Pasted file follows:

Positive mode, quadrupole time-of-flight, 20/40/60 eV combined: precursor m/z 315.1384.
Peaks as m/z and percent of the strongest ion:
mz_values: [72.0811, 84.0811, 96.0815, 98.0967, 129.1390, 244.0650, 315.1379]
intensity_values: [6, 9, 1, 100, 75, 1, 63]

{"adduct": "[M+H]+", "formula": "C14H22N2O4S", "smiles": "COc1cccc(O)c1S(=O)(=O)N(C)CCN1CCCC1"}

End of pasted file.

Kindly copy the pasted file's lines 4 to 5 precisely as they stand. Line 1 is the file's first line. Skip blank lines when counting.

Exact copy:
intensity_values: [6, 9, 1, 100, 75, 1, 63]

{"adduct": "[M+H]+", "formula": "C14H22N2O4S", "smiles": "COc1cccc(O)c1S(=O)(=O)N(C)CCN1CCCC1"}